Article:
Trials, tribulations of farm forestry – Steve Wyn-Harris writes:

I’ve got a cheque to come in the mail shortly that has been 30 years in the offing. However, in this case I can’t blame New Zealand Post.

It is from a couple of small forestry blocks and an entrée for when my main plantings come on stream in 10 years.

In this case I didn’t plant the trees but in their second year I remember an awful job of working my way through the block to straighten them and stamp the soft soil firm again after a heavy rain and wind event.

It must have worked because few of them fell over again. I did the low and medium pruning and lacking a decent ladder and a height anxiety employed someone to do the high prune. . .

Alpaca on menus soon in New Zealand  – Hugh Stringleman writes:

Commercial slaughter and toll processing of alpaca for their meat has begun in New Zealand with two trial consignments through Venison Packers Feilding Ltd.

Alpaca breeders Peter and Tessa McKay at Maraekakaho, Hawke’s Bay, collated the first 43 animals to be killed and Venison Packers is working through the approvals of its risk management plan (RMP) amendments.

“We needed 30 sets of mainly microbiological data to validate the major changes to our RMP,” said Venison Packers general manager Simon Wishnowsky. . .

Opportunities for smart efficiency with tagging – Sally Rae writes:

Opportunities for more efficency exist with introducing of the National Animal Identification and Tracing (Nait) system, farmers are hearing.

The system will provide lifetime animal traceability, assisting with biosecurity and management of disease outbreaks. . .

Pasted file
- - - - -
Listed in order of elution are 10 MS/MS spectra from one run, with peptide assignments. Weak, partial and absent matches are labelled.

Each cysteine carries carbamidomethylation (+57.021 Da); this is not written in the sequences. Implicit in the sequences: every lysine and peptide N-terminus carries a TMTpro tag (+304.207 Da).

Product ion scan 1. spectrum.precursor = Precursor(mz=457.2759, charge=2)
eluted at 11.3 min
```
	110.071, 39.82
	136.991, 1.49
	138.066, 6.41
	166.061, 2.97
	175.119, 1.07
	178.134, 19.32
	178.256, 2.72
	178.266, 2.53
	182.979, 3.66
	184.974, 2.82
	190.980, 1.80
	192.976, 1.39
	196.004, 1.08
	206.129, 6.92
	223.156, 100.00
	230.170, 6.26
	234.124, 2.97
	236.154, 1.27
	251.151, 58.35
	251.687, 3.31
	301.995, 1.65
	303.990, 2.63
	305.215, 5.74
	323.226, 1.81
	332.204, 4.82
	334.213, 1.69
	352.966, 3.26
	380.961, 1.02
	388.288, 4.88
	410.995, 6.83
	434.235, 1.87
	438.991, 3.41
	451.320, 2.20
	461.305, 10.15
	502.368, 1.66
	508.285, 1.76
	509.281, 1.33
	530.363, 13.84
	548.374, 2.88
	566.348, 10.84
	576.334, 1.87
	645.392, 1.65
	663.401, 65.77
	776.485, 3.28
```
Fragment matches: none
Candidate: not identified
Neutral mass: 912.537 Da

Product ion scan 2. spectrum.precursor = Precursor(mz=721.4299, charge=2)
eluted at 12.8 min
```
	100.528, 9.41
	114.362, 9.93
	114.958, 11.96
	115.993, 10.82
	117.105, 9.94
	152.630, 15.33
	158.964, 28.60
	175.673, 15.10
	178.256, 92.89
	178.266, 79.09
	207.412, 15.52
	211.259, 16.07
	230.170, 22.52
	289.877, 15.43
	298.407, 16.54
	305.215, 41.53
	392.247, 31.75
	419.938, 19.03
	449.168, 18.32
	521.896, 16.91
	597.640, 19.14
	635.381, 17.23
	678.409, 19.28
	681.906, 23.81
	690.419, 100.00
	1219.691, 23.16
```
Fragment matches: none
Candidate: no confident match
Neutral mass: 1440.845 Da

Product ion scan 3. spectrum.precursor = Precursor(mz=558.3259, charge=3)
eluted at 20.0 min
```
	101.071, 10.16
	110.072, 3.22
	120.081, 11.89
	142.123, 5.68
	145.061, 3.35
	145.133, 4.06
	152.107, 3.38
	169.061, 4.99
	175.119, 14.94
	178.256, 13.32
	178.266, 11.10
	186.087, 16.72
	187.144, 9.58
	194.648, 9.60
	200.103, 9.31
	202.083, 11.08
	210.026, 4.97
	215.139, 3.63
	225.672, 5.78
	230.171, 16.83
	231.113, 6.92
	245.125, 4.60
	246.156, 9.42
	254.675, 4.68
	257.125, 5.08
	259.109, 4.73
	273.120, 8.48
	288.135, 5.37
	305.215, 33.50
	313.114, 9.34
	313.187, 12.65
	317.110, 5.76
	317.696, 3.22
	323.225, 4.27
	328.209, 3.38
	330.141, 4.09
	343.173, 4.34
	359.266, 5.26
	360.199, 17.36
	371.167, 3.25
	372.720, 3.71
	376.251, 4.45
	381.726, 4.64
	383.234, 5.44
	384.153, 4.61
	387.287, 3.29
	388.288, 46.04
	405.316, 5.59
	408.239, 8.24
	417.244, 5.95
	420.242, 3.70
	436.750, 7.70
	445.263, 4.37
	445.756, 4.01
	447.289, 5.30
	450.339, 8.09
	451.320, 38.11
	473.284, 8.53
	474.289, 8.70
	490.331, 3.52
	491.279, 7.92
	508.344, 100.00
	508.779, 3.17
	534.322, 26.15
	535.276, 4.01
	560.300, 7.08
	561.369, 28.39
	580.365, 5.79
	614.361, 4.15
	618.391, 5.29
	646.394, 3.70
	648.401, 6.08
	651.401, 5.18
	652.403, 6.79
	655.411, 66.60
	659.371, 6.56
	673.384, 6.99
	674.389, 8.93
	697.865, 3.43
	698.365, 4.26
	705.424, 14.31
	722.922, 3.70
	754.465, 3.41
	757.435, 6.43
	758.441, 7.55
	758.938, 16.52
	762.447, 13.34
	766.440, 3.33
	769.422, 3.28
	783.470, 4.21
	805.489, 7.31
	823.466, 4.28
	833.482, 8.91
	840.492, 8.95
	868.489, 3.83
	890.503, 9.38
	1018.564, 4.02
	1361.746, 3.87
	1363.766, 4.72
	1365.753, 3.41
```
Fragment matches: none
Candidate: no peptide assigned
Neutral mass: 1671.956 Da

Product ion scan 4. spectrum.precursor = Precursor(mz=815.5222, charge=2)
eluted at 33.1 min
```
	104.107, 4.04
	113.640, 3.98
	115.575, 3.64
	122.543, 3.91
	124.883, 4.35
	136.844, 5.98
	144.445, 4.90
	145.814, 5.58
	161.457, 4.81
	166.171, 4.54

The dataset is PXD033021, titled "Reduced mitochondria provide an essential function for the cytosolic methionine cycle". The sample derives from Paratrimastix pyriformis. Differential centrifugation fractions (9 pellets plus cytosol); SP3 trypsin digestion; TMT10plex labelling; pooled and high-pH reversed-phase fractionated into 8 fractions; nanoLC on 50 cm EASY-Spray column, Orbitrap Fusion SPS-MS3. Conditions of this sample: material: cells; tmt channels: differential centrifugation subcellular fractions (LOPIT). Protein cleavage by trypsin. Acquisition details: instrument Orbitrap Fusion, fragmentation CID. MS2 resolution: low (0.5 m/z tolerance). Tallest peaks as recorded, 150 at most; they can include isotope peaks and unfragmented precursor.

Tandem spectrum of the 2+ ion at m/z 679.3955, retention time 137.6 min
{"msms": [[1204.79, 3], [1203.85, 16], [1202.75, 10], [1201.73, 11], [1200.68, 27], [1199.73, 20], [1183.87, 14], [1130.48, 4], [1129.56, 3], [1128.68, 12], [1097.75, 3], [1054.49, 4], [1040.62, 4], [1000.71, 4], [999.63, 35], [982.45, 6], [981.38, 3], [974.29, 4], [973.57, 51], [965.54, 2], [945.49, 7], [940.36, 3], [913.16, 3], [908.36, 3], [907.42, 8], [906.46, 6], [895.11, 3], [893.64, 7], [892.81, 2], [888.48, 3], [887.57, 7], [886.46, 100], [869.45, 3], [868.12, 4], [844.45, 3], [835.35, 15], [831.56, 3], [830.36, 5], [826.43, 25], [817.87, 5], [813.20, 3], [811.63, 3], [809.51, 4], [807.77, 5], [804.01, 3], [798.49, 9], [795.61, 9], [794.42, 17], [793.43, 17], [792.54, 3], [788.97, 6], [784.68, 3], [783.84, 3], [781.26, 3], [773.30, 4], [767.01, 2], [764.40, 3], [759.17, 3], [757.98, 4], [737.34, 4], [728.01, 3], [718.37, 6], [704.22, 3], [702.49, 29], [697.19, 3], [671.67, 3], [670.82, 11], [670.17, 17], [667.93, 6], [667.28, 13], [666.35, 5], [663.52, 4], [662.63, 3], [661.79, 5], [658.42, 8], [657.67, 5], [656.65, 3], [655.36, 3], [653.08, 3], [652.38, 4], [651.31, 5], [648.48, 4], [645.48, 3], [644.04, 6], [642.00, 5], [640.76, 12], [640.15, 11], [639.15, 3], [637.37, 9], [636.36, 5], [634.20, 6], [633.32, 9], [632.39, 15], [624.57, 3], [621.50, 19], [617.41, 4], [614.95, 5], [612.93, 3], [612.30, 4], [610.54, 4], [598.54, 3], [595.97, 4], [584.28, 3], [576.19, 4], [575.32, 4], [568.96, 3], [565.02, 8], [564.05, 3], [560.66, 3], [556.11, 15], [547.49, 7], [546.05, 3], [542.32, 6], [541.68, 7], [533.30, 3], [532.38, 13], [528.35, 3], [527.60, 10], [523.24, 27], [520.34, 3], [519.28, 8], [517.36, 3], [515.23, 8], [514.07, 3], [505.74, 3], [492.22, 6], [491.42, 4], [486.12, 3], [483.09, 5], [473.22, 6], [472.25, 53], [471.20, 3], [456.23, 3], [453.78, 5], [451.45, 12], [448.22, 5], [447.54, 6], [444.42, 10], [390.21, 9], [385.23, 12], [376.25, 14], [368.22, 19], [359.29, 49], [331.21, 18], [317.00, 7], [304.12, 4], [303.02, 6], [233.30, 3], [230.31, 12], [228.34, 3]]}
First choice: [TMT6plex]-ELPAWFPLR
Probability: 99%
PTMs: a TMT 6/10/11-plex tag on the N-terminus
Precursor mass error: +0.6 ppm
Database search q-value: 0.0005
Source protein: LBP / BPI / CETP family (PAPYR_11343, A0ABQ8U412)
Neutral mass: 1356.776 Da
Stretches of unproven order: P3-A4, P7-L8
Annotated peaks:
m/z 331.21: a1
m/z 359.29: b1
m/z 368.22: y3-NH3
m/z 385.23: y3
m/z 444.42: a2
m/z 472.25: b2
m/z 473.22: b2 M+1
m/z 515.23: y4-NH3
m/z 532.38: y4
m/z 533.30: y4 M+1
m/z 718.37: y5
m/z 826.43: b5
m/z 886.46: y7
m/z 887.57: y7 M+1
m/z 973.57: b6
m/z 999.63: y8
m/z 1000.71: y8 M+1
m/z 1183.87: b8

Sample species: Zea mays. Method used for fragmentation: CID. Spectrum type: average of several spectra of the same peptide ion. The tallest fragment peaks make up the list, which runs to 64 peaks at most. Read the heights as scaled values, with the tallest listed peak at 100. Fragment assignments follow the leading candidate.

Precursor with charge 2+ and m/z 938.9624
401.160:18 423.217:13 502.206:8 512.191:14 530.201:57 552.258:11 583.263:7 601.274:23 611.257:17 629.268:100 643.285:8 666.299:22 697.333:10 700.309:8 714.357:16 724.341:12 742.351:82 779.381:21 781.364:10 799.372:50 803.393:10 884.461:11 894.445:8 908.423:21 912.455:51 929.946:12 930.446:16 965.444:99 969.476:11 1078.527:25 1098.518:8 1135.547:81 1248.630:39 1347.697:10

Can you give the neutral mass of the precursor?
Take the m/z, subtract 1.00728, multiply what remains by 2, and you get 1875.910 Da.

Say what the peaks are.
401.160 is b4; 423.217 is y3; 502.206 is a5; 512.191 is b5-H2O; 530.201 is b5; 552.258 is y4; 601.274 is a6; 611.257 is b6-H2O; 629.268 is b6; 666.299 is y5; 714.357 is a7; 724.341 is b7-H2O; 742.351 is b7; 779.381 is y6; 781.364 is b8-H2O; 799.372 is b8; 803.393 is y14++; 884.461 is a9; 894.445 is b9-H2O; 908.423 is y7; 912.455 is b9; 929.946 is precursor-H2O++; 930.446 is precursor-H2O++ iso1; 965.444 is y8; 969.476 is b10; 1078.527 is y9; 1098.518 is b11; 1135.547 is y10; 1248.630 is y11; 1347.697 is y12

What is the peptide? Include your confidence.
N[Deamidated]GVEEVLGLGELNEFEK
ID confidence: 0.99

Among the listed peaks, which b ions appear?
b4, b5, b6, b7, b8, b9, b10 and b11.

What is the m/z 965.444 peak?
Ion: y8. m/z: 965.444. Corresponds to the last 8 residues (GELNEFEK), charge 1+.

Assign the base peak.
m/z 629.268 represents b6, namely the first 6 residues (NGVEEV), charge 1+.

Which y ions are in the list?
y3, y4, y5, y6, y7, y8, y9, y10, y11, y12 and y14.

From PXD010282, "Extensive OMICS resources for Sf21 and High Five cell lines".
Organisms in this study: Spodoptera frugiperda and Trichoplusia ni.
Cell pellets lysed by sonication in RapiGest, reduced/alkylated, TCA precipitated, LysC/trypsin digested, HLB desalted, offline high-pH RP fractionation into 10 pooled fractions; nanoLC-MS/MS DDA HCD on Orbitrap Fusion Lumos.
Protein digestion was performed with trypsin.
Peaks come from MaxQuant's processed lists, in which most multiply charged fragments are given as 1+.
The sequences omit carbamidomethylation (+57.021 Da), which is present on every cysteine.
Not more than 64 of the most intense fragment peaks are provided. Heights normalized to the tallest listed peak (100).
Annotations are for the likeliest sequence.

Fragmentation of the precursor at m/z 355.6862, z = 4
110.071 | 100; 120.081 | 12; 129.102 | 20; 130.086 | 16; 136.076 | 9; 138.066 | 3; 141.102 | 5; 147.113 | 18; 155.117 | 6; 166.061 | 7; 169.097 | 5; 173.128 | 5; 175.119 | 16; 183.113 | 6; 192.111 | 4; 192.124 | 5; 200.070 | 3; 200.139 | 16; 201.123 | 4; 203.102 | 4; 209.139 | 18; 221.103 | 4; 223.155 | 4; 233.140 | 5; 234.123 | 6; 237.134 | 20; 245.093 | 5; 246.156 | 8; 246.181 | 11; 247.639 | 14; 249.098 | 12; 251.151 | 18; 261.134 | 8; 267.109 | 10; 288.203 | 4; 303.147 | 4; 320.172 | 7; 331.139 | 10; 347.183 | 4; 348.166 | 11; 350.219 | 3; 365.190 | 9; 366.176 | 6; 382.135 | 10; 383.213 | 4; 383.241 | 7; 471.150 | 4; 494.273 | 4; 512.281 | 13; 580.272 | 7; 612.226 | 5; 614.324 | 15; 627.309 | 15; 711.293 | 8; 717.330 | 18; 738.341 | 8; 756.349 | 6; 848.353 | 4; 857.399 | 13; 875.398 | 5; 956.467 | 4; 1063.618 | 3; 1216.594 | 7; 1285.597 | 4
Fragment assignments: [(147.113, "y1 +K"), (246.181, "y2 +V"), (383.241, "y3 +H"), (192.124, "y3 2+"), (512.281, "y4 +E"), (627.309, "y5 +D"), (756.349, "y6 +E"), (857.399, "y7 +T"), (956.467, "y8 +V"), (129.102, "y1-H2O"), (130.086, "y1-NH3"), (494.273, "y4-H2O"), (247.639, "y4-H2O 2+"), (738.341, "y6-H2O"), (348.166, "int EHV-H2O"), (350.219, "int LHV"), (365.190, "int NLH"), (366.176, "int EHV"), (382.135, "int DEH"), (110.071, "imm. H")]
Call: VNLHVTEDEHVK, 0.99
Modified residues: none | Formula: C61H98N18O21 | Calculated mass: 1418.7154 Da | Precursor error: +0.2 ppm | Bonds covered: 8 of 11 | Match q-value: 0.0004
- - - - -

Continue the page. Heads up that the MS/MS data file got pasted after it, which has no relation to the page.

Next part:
Gene hints dessiminated – Sally Rae writes:

Commercial beef farmers had an opportunity to increase their knowledge and gain a better understanding of the estimated breeding values (EBVs) system at a recent beef genetics forum in North Otago.

The forum, hosted by Fossil Creek Angus and Goldwyn Angus, was held at Neil and Rose Sanderson’s Fossil Creek Angus stud at Ngapara. . .

Centre stage for wool at Fieldays Chris Gardner writes:

Waikato wool growers are excited their commodity will take the spotlight at the National Agricultural Fieldays, writes Farming editor Chris Gardner.

Wool’s comeback will be recognised at the National Agricultural Fieldays with the Primary Wool Co-operative the focus of the event’s premier feature.

The 900-strong farmer co-operative will showcase the way New Zealand’s best wool is farmed and demonstrate how wool carpets are made and sold internationally to tie in with this year’s Fieldays theme ”Breaking barriers to productivity”.

Te Kuiti sheep farmer and five times world champion shearer David Fagan welcomed the idea. ”I think it’s brilliant,” he said.

”Wool’s been on the back burner for a good number of years. It’s a great opportunity to get it out there again. . .

Hat tip: interest.co.nz


Rural Round-up

February 13, 2011

Repeat after me -Farmers are not special – Cactus Kate writes:

Fongterra and Federated Fuckwits are a powerful lobby force in New Zealand. Despite tourism lending more to GDP, everyone in NZ is brainwashed into thinking floating up farmers stupidity is in the best interests of the country. I’ve met several PR people claiming to do PR work for Fongterra. I don’t doubt them for a second as they are all duplicitous lying fuckwit sorts.

If farming is a business, as they say it is, then why should banks treat it any differently to other SME (small medium enterprises)? . .

The story which prompted her post was Loan one Challenge too many  in the NZ Herald:

Janette Walker’s farm was soaring in value and the bank was happy to lend – then everything changed.

Janette Walker has always been the type of person who relishes a challenge.

It was, after all, her feisty nature and can-do spirit that prompted her to give up nursing two decades ago to try to make a living from the land.

 The $47 billion rural hangover :

Think it’s all good down on the farm? Think again. Property values are plunging, and the crisis could yet hit the cities too, reports Karyn Scherer.

On the afternoon of January 17, John Taylor (not his real name) decided to take some time out from the daily grind of managing his family’s farm in the central North Island.

Persuaded it would be worth his while, he filled his car with gas and tootled off to a meeting of fellow farmers fed up with their banks.